I was uncomfortable from the minute I walked into “Critical Thinking and Writing” at 5:25pm on a Monday–the first day of my college career. I was uncomfortable being in a new state, surrounded by new people who had new interests and perceptions of what was “in” and what wasn’t. I grew even more uncomfortable when my teacher was late and one of my classmates insisted we all get in a circle and chat. That was not me. I was also very intimidated by the idea of critically thinking and thinking for myself. I had become very good at keeping quiet and reading the classroom and then reiterating exactly what I knew the teacher wanted to hear on whatever assessment came up. In fact, if I was directly asked my thoughts on something I would mutter an “I don’t know” and quickly divert my attention. Critical Thinking and Writing? This was not my cup of tea, to say the least.
High school essays were the worst. We all remember them; writing extensively on topics that generally didn’t interest us. Maybe it was just me, but writing to impress others wasn’t the most fun way to spend my time. The thought of comparing The Adventures of Tom Sawyer to artwork and poetry brings back feelings of sadness, exhaustion, and confusion.
I was lucky enough to go to a fantastic high school and I have had some really awesome teachers. Mr. Yanosey and Ms. Keller were my Junior and Senior year English teachers and I genuinely looked forward to their classes every day. They had lots of energy, positive attitude, and it seemed like they gave their students a lot of freedom in their projects. I remember one of my best friends and I made a video project for Ms. Keller’s class that was hilarious and a lot of fun to do. But when it came to writing essays, there was no way to get around how boring and uneventful they were. We were assigned topics and told how to write about them. Uniformity was the name of the game, and that game sucked. Late nights writing about topics that genuinely didn’t interest me were easily some of my least favorite high school memories. Continue reading Write What’s Right // Jackson Fitzgerald O’Reilly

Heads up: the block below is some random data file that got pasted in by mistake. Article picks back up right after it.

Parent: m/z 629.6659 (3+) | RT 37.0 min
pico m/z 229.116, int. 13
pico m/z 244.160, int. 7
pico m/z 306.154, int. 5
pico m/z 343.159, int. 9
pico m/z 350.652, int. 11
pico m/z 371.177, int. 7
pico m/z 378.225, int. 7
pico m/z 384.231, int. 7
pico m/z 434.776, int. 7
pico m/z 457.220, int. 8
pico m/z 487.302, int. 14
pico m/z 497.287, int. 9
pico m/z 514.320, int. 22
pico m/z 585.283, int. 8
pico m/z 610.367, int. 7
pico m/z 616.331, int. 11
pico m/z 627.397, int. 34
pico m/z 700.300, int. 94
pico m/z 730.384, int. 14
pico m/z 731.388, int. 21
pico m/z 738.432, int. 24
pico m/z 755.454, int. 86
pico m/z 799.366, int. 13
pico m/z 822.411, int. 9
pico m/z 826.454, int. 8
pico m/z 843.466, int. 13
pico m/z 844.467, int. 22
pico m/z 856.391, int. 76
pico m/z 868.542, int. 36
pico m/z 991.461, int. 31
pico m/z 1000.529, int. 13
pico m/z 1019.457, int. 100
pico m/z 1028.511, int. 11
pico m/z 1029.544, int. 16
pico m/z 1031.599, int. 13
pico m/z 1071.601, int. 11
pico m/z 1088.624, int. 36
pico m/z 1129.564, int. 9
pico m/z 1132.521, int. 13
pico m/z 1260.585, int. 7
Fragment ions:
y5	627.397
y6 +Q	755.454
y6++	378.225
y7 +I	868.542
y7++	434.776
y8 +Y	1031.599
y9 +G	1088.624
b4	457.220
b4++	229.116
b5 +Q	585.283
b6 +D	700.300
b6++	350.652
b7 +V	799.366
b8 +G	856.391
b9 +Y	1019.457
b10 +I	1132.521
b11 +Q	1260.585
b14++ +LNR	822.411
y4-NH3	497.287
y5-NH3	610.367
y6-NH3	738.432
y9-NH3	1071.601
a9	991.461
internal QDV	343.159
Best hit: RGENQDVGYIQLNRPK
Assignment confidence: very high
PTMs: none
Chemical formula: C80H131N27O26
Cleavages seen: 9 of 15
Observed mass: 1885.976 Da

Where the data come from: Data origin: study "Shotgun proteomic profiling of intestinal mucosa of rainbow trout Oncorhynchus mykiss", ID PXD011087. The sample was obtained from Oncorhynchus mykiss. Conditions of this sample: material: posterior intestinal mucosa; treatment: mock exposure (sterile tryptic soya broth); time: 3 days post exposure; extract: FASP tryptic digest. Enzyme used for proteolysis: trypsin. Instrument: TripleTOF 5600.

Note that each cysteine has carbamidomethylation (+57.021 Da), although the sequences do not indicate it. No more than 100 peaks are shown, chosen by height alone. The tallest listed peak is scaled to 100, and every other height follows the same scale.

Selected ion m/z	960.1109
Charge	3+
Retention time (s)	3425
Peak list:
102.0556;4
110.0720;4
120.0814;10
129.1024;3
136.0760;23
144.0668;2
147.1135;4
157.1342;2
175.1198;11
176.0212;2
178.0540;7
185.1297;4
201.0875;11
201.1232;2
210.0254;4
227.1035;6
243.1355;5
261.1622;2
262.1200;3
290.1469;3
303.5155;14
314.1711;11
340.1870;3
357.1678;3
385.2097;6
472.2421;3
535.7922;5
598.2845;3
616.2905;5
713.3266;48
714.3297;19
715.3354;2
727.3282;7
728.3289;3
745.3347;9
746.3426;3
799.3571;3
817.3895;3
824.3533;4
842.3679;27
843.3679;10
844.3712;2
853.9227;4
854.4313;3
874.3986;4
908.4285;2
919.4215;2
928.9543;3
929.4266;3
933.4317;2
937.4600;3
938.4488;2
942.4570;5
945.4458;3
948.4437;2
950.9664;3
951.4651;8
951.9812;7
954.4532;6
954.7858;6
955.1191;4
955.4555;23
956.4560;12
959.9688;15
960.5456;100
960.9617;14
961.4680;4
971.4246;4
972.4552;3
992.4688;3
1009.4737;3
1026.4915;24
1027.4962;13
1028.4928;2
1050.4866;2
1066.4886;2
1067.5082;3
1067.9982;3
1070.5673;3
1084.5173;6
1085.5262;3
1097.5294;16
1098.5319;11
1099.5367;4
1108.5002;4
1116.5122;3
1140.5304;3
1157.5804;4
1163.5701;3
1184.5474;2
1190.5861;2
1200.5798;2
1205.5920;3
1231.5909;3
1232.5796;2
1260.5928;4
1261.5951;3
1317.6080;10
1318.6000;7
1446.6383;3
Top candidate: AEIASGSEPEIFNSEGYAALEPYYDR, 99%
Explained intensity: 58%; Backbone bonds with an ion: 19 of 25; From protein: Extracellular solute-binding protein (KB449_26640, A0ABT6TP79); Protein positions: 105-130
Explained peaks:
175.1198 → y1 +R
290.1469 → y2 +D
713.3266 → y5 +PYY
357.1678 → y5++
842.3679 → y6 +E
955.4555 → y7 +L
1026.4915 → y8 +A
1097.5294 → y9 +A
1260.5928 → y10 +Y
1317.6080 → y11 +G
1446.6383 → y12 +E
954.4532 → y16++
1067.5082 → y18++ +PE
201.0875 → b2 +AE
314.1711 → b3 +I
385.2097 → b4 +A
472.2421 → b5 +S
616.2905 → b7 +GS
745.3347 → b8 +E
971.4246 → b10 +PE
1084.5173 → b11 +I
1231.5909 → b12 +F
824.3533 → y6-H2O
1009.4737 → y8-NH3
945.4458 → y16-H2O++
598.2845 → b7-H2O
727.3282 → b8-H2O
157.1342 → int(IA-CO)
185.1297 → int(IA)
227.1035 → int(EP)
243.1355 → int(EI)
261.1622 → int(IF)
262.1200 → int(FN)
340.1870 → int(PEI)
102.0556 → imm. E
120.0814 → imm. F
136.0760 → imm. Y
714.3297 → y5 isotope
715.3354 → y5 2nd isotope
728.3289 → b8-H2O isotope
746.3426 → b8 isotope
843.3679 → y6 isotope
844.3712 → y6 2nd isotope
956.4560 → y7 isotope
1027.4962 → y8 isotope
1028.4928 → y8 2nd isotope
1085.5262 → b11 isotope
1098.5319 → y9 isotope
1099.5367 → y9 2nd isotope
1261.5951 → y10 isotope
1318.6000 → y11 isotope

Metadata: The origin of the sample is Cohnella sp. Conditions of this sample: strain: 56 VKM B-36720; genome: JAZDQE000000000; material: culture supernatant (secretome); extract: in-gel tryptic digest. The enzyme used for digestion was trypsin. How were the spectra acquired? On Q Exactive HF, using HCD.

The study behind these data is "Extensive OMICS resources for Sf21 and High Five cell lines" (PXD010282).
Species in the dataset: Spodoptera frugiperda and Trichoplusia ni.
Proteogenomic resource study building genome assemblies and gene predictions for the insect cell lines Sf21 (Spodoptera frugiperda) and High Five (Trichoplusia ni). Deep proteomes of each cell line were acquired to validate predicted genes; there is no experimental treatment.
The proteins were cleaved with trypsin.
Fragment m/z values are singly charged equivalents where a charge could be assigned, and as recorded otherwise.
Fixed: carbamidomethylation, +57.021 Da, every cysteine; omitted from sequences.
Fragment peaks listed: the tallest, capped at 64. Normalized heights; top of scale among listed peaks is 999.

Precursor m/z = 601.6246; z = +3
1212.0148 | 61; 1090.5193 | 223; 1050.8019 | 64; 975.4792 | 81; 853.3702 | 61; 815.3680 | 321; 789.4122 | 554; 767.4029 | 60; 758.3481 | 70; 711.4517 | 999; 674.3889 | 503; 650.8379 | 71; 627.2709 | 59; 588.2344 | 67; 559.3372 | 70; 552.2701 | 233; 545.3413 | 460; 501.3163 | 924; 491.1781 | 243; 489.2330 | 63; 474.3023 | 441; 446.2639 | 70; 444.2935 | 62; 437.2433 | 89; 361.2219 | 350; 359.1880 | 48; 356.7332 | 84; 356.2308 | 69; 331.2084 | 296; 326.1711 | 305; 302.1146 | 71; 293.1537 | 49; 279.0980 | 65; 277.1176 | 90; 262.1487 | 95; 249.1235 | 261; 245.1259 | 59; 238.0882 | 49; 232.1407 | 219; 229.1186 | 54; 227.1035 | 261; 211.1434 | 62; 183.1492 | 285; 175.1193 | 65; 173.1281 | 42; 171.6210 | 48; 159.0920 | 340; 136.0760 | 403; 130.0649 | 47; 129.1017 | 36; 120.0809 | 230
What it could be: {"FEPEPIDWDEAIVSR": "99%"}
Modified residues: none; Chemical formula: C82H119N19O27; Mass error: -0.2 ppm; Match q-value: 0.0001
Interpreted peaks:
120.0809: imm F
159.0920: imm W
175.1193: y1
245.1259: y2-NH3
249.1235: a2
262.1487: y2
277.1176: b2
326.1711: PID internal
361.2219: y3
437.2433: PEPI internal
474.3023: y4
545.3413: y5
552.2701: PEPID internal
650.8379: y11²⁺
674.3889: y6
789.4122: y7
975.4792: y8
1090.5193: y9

When I first signed up for my Critical Thinking and Writing (CTW) class I was expecting a class along the lines of an English 101 class with a lot of reading, vocabulary, and a couple short essays here and there; what I really signed up for was vastly different. CTW is a two-part class taken over the course of two quarters and each CTW class has an overarching theme. For my CTW 1 class we researched “Human, Animal, Machine” while in my CTW 2 class we researched “Food, Self, and Culture.” In both of my CTW classes shame was an overarching theme. Through my last quarter as a freshman I got to learn a lot about the food industry and how corrupt it really is.
When humans and animals are taken out of their environments it can cause serious problems. Animals and humans both have a distinct set of needs of needs and forcing one to leave their needs behind can be dangerous and uncomfortable.
Leaving one’s natural habitat is daunting and can even be dangerous. Both humans and animals have needs that they need to satisfy. Nature helps satisfy these needs, but being taken out of your normal habitat can be unhealthy. Continue reading NEEDS!
Authors: Ritika Agarwal, Noel Baham, Theodore Berkson, Benjamin Chambers, Zachary Chien, Britni Chon, Justin Eng, Alyssa Gutrich, Matthew Helfond, Kristi Hong, Marissa Macdonald, Kimiko May, Shannon Mayer, Isaac Mcquillen, Gabriel Noonan, Alison Pietrykowski, Sara Ryugo, Annabelle Van Schravendijk, Gabrielle Weininger
As a Critical Thinking and Writing class of nineteen freshman students at Santa Clara University, we worked together to examine the effects that the aesthetic portrayal of food has on our culture today. Currently in our second quarter studying in depth the benefits and harm caused by innovations in the food industry, we have collaborated here to examine the issue of “Food Porn.” Continue reading Don’t Play with Your Food: How “Food Porn” Devalues Our Relationship with What We Eat